Being a brat is about ripping the rug out from under those negative thoughts and ditching them, before they have a chance to spread.

You can break negative thought patterns

You can reprogram your thoughts. It only takes about 21 days to form a new habit. You just have to do the new thing — consistently — for 21 days and you’ll begin to see change.

Mom and me in front of Tom Thomson shack, McMichael Gallery, Kleinburg Ontario

(Me and my mom, the artist and poet, Muriel Stewart Romig Dawson)

So starting today, whenever you realize you’re thinking something toxic, do what my mom did.

Ask yourself, “Is what I am thinking right now, helping me?” If it isn’t, replace that negative thought, immediately, with something positive.

Do that for the next 21 days and let me know how it goes. I’ll be doing the same, so we can check up on each other.

Brats have to stick together.;)

c 2014 Kathy Barthel

Negative self-talk: kick it to the curb

If you think you don’t deserve it, you won’t get it.

Do you ever tell yourself: I don’t deserve to have a loving partner; I don’t deserve to be financially comfortable; I don’t deserve a good job. In other words, I don’t have a right to those things.

If you’re guilty of that kind of negative self-talk, think back to your childhood.

Every child deserves to be nurtured 

When you were little, did you deserve to be loved, nurtured and cared for? Did you deserve to have your talents and dreams supported by the adults around you? Did you deserve to have friends to hang out with and fun things to do?

Of course you did.

Maybe you didn’t get what you deserved but that wasn’t your fault. It was the fault of the adults around you; it was their responsibility to provide those things for you. You didn’t have to “earn” them by being pretty enough or smart enough or popular enough. You just deserved them. Period.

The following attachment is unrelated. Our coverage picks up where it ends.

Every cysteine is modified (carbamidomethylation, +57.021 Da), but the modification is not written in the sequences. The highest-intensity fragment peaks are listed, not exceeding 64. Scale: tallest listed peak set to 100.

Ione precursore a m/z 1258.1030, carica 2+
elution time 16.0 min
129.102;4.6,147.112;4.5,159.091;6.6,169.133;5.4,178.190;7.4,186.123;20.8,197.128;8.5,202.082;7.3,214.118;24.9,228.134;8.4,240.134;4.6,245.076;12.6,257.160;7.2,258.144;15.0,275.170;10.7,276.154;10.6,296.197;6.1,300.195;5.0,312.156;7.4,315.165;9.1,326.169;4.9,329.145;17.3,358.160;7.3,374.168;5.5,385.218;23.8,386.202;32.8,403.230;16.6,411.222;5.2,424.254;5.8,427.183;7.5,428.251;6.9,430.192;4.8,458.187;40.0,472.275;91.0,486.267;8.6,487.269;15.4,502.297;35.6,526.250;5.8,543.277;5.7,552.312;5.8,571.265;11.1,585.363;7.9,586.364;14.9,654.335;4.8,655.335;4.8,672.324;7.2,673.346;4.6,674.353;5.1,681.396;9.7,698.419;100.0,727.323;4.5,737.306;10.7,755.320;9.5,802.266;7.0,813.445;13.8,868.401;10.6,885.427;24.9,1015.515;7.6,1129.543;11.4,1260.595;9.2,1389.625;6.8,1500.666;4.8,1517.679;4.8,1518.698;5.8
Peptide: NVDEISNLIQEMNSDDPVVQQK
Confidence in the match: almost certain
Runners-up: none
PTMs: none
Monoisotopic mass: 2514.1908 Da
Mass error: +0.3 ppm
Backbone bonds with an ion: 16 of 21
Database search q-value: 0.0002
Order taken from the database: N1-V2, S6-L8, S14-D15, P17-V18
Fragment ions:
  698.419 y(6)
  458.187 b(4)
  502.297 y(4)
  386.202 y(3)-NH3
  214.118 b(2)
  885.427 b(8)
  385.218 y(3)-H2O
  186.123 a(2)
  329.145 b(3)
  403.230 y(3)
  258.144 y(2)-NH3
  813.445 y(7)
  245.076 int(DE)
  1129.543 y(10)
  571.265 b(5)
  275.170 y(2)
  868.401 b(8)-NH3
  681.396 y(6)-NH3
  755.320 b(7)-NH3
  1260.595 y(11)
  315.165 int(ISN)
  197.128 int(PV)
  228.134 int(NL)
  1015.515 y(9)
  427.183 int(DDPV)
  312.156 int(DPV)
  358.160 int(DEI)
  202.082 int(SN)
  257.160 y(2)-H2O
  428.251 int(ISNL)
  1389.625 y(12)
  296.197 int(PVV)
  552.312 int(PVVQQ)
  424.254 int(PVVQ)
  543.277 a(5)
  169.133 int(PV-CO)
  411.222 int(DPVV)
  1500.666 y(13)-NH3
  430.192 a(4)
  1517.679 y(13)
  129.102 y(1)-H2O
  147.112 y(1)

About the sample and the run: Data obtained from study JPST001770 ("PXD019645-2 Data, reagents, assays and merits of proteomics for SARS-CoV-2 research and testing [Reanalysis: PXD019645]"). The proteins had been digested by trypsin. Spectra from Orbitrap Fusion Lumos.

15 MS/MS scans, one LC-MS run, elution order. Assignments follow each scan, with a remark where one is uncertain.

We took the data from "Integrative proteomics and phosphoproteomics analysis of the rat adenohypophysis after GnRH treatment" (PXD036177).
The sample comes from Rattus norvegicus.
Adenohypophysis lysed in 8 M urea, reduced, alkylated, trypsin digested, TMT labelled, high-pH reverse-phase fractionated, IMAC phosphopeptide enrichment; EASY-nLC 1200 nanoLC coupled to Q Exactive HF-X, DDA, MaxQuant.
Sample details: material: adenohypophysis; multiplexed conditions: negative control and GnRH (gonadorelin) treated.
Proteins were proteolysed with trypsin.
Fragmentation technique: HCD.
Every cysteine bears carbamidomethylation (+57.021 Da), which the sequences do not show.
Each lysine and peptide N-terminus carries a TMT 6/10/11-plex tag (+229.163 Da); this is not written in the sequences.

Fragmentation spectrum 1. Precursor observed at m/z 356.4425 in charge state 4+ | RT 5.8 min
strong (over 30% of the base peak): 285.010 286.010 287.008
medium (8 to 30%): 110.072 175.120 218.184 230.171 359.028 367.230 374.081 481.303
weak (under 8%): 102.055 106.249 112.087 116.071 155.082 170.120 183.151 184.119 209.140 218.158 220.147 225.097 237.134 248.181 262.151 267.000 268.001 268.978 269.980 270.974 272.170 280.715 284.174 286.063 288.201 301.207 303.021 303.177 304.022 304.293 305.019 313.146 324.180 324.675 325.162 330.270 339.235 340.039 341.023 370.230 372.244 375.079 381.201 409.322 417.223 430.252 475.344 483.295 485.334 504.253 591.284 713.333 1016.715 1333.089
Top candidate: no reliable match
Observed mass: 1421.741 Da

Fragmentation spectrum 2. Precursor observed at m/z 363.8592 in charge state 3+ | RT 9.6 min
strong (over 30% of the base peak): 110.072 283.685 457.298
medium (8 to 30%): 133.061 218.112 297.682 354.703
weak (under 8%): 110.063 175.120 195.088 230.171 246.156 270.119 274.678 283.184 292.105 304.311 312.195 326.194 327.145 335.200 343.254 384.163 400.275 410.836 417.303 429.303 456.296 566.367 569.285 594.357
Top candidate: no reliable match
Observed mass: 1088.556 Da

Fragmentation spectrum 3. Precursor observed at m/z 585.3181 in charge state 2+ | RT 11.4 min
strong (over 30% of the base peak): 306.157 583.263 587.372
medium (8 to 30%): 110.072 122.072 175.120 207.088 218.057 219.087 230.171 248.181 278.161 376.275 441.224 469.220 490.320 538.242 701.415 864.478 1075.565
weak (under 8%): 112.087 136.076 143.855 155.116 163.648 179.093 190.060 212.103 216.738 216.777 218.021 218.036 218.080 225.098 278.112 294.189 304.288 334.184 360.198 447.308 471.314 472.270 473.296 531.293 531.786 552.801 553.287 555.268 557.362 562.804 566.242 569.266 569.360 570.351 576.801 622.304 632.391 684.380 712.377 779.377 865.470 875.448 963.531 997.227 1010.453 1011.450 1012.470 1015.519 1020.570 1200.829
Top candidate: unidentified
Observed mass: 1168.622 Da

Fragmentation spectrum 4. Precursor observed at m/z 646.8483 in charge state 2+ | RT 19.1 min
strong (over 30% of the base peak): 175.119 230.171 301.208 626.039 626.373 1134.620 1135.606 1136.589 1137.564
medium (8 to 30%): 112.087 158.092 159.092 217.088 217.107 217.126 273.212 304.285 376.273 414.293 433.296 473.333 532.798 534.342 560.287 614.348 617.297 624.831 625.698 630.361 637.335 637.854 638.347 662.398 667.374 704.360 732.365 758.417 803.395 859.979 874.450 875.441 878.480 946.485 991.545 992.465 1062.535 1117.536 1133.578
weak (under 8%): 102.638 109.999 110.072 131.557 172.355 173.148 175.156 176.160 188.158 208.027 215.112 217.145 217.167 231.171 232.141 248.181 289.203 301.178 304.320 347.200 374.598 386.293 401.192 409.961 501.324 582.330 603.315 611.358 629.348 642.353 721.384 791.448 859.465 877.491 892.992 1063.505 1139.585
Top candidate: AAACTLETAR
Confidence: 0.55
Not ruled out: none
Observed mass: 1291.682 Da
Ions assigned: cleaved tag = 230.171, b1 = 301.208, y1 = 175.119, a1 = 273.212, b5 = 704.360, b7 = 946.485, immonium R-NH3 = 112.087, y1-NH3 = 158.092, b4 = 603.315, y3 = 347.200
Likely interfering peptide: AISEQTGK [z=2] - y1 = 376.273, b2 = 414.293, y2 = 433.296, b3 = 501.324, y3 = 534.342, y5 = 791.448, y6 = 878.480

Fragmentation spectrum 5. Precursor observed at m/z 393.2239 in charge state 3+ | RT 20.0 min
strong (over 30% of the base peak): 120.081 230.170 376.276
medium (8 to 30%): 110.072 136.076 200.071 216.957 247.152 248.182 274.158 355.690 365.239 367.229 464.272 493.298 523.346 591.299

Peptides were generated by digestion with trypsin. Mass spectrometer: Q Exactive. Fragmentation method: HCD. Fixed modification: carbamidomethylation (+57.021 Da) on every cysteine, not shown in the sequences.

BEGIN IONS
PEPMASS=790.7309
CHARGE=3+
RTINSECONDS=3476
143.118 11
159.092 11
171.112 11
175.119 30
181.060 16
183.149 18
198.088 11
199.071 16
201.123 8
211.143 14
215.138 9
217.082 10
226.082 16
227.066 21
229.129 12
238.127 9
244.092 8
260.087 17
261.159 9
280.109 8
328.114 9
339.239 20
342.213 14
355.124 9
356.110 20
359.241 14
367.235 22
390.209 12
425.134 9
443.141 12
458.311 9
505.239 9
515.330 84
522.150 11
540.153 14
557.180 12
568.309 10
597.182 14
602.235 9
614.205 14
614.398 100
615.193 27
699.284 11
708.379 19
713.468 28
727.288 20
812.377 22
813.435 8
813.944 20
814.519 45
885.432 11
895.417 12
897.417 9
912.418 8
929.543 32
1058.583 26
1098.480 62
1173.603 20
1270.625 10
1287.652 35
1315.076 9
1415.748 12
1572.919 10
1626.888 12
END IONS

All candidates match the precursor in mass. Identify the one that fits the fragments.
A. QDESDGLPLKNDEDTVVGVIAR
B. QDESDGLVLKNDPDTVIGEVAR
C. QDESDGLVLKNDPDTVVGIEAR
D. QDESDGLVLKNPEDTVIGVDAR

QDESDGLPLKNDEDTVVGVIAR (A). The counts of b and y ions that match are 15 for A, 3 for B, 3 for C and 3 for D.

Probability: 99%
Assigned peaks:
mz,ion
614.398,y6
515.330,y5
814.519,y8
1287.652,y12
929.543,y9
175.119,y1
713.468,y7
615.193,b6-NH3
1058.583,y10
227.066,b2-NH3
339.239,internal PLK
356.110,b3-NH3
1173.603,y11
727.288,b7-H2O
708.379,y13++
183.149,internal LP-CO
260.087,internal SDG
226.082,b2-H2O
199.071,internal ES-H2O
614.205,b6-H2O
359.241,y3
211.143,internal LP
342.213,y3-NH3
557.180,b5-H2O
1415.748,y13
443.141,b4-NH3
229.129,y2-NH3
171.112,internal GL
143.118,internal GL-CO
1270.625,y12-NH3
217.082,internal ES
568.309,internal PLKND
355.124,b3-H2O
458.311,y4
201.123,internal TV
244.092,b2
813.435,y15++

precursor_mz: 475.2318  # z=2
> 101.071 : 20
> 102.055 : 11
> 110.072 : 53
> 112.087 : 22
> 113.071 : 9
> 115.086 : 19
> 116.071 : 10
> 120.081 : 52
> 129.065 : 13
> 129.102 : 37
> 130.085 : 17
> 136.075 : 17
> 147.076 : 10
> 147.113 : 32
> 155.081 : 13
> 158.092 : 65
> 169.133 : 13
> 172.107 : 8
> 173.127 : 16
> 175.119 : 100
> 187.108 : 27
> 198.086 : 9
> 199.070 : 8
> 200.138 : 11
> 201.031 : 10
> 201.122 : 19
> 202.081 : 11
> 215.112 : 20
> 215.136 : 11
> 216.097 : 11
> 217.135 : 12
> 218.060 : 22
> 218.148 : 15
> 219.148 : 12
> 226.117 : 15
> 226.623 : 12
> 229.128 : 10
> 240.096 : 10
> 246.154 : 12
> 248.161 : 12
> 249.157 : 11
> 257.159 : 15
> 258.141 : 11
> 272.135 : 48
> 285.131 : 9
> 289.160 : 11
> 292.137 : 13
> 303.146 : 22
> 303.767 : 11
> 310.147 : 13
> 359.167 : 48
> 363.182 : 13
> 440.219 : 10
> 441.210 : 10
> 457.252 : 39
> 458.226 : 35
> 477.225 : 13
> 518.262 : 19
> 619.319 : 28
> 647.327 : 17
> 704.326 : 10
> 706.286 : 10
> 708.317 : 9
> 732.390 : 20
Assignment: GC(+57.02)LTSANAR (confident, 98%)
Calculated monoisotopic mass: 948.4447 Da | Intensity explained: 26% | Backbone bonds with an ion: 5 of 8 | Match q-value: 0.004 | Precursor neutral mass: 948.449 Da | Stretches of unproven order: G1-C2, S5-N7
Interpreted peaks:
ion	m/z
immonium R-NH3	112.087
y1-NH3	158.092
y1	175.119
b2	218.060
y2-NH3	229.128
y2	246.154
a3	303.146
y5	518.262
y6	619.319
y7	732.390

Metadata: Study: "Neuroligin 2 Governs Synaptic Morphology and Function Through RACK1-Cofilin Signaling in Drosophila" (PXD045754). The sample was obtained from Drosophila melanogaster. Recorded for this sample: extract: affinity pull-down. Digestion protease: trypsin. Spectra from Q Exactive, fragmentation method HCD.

Every child deserves to be loved and nurtured, made to feel special and to know that their talents and personality are unique and wonderful.

You deserve a happy life and a successful career

Now you deserve the adult version of those things — a good career that utilizes your talents and gifts, people who support and believe in you and financial stability. You deserve all of that; you never stopped deserving it.

You’re that same little child, just older. You still deserve a good life. 

Negative thoughts change your life 

But if you’ve adopted negative self-talk that says you don’t, then you are setting yourself up for struggle and heartache.

You may think, “Why should I try for those things? I’m not one of those people who has a nice home, a great job and a holiday every year.”

If you’ve been listening to that negative voice, that lie — and believing it, then you won’t create a life that makes good things possible. Thinking you don’t deserve them will remove the confidence you need to pursue them.

Being a brat means exposing anything false and being empowered by the truth — not choked by lies. The idea that you “don’t deserve” success is a lie. 

But changing your thought patterns takes time so be patient and keep trying.

Whenever you think, “I don’t deserve good things”:

1. Remember when you were a child. You deserved good things then and you deserve them now. That hasn’t changed.

2. Ask yourself: Do I feel better when I think this way? Do things improve? Are these thoughts helping me create the life I want?

3. Replace negative thoughts with positive ones: I deserve a fulfilling career; I deserve a partner who will have my back; I deserve to be financially secure.

4. Be a brat. Rip the rug out from under any lie that says you’re not good enough. Smash it. Kick it to the curb!

c 2013 Kathy Barthel